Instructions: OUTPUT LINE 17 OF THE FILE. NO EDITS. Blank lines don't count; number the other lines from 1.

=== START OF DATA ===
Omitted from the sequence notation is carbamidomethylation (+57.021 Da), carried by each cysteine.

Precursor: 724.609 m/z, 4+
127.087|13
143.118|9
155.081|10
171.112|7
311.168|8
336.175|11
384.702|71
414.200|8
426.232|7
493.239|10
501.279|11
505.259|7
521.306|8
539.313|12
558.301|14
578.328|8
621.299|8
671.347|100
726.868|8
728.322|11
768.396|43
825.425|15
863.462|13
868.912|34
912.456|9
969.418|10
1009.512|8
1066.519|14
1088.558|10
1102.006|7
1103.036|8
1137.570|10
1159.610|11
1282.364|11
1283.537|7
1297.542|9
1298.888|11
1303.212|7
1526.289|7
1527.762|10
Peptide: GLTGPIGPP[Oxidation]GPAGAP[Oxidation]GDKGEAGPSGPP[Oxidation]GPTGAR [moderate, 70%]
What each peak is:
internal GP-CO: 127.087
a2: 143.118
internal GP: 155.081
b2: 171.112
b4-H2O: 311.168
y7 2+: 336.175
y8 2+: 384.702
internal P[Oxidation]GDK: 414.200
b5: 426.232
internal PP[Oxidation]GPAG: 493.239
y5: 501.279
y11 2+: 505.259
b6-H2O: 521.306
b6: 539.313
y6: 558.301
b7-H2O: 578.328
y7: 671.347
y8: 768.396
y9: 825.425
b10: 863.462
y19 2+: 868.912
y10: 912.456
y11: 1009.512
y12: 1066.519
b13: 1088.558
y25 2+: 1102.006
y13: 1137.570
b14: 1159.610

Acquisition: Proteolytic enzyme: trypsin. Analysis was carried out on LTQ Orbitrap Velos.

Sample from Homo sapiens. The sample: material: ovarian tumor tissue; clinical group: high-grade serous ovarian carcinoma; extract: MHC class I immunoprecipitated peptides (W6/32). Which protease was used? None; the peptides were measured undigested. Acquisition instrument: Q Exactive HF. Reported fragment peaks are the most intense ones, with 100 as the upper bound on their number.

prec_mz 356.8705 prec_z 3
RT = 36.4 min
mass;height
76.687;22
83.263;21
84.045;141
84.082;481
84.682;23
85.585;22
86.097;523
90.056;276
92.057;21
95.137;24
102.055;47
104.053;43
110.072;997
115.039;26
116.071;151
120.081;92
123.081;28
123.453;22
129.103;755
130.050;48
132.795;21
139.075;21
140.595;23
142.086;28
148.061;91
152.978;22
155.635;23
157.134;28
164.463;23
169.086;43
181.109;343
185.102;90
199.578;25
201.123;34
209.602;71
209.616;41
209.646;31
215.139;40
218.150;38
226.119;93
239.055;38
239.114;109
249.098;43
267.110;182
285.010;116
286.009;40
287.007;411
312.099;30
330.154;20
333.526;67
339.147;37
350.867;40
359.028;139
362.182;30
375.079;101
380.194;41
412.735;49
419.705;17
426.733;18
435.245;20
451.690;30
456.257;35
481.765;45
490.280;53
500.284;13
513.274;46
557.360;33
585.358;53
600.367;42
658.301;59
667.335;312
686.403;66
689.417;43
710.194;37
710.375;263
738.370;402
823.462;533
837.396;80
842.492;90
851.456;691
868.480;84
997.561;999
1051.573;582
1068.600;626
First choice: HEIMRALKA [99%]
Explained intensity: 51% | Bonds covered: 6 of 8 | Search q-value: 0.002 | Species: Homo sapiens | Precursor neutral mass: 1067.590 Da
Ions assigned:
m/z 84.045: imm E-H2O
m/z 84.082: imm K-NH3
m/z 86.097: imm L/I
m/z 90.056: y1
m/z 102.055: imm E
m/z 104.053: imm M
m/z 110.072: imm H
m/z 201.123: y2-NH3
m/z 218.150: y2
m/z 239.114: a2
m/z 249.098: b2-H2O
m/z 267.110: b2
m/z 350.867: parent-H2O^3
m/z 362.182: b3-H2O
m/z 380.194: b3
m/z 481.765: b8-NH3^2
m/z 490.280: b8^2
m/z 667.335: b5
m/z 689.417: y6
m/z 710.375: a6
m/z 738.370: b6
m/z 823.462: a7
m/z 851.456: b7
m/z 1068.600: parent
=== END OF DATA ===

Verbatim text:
558.301|14